I had a conversation about food storage recipes with my mother recently, and she told me about a cookbook the LDS Church put out several decades ago that had recipes based on food storage. She said that although the book was really useful and important in its time, it has become almost obsolete because a lot of the meals, which were fine at the time, are currently very out of date or considered unhealthy. She said, “People just don’t eat that way anymore”. When she told me this story, I immediately thought of all the casserole injustice perpetrated on me as a kid at home and at potluck suppers (potato chip casserole, really?). She has since submitted, Joseph the food scientist and chef to Salt Lake, to possibly get a re-write of the book because having a book filled with recipes that teach us how to use our food storage effectively is good, but doing it in a healthy and delicious way is equally or more important. I dread to think how many potato chip casseroles I might have had to eat if that was one of the few options available to me.
Fortunately for us all, Hannah and Abby have done a great job creating and posting food storage recipes that reflect how we eat today. I want to add to their treasure trove of recipes and ideas with recipes of my own.
As a treat for some of you with a variety of food problems, I have worked very hard to create recipes that can be used with alternative food storage items. I have collected and re-worked a group of recipes that can make up an entire meal or can be prepared one-at-a-time to be enjoyed on their own. I can testify that none of these recipes are second-rate alternatives, and that even the regular eaters of your household will cheer for these meals and gobble it up. My husband was shocked at what had been substituted when he ate the food I prepared for this assignment. He had no idea I had made the switches, and he normally complains when I make substitutions. So look for the recipes in the coming weeks, I promise that these recipes are four-star all the way and will get no complaints. Enjoy!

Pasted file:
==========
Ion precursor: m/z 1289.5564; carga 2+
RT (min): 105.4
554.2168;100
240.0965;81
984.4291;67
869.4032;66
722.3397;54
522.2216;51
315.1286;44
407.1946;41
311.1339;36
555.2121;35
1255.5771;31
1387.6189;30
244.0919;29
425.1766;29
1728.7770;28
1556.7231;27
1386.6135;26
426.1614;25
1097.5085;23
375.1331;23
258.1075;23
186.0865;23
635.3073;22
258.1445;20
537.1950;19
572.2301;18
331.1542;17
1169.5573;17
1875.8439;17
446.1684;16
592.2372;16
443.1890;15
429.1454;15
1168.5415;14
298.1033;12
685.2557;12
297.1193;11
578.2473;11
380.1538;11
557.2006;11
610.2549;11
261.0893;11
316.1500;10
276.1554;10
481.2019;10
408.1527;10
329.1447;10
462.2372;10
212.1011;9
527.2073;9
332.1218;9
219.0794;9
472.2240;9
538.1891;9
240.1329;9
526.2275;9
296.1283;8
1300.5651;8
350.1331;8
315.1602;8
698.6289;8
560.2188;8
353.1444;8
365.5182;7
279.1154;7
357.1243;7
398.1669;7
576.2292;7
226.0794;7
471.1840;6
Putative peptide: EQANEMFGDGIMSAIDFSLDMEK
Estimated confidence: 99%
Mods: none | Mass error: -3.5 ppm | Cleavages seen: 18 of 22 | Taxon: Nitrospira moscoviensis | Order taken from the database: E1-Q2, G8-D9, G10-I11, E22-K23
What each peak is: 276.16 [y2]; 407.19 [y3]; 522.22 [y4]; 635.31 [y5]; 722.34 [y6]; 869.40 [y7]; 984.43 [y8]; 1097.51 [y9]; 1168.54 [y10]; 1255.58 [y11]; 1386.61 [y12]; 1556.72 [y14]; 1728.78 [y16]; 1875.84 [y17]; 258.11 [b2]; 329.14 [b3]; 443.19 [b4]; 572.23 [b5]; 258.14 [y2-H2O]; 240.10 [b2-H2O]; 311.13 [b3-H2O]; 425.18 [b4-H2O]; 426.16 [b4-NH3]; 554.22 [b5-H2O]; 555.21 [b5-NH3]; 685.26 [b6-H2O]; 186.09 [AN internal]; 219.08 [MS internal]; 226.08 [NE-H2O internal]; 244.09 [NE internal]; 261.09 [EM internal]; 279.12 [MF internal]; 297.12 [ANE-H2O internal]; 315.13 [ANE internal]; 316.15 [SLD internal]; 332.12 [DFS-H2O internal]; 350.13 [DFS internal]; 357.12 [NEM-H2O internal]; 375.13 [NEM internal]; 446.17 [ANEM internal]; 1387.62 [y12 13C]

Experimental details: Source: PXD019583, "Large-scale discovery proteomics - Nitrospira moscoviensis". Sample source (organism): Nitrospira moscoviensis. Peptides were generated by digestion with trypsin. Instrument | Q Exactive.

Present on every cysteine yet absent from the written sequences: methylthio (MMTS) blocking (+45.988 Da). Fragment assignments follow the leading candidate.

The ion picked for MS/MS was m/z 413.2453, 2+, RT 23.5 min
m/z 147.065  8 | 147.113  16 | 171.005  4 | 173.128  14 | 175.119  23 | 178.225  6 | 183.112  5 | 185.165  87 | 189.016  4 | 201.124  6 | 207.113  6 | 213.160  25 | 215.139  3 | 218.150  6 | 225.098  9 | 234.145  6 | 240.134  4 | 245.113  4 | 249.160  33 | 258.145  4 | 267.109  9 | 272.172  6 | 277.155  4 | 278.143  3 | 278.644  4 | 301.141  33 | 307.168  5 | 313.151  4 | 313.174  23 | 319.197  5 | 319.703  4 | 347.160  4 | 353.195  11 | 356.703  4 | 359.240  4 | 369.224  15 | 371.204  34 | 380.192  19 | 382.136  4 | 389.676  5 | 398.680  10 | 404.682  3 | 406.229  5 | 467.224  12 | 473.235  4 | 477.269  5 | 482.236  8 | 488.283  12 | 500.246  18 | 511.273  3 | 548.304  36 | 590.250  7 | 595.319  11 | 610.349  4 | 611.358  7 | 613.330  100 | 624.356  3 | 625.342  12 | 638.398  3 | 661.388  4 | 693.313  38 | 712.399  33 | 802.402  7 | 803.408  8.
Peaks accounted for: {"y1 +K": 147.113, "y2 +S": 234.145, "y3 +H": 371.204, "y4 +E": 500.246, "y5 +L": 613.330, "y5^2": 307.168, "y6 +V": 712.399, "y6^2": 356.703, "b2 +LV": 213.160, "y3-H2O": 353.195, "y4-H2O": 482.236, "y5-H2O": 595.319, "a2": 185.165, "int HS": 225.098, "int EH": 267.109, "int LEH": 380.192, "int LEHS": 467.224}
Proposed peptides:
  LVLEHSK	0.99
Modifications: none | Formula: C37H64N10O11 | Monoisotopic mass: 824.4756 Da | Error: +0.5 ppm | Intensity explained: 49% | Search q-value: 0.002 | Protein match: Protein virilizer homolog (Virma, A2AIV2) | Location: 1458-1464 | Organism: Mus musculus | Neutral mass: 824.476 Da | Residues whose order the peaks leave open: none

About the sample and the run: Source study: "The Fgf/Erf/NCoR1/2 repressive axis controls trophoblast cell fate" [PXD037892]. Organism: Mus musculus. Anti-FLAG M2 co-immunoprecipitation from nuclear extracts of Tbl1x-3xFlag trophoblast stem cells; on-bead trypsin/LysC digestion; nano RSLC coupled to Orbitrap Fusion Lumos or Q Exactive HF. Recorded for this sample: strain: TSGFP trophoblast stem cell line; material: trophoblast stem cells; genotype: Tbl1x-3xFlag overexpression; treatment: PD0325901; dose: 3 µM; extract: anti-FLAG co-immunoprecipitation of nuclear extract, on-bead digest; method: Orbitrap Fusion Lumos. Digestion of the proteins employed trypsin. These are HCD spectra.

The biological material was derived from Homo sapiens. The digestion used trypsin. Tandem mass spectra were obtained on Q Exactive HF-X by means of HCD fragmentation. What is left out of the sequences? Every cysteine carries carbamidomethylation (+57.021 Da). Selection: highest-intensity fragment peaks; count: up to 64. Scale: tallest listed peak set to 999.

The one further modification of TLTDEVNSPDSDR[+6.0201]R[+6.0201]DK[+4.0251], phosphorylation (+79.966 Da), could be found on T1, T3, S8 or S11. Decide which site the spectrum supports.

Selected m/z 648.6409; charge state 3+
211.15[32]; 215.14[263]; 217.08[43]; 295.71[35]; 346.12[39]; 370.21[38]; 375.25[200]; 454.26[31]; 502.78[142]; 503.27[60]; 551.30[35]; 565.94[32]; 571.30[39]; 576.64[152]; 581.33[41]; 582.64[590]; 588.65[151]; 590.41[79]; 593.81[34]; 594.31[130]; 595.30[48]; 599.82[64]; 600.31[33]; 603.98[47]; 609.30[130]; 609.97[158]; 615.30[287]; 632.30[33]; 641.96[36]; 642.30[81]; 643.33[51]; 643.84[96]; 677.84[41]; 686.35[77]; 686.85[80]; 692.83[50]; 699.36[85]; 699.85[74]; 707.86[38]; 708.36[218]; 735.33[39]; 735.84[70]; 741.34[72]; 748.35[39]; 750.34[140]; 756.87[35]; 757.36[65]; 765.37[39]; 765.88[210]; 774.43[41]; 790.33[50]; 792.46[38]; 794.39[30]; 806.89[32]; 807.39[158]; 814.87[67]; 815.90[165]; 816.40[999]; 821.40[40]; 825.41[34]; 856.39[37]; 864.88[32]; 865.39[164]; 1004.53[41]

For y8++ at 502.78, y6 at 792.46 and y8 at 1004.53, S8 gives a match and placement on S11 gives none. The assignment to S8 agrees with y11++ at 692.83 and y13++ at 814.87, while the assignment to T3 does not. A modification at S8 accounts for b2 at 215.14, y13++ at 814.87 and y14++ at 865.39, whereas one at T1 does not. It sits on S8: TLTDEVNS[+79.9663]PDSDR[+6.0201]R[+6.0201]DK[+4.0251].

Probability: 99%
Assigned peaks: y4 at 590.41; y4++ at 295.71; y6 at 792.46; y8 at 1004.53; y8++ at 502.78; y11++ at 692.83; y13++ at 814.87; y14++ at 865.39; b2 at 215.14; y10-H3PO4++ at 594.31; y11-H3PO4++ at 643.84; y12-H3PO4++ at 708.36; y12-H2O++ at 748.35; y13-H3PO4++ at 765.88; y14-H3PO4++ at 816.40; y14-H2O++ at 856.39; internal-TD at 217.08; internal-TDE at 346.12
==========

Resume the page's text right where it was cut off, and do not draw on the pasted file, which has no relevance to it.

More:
Ali has primarily lived all over the eastern United States, most recently in the southeast. Her formative years were spent in the northeast with all the other granite stators who like to “live free or die”. She hails from a gigantic Mormon family, where she is the eldest, and evidently the bossiest. She has worked as a photographer and graphic designer for the last 14 years, and also studied clinical psychology at the graduate level. She has been living with known food allergies for over six years, and is involved in the gluten-free community online and in her local area. She writes for her own blog as often as possible, and photographs everything she eats whenever she remembers (which is often), along with everything else that interests her.
To become a fan of Ali Kat’s work, or at least an occasional online stalker, go to her blog at: http://yeagleyspawn.blogspot.com/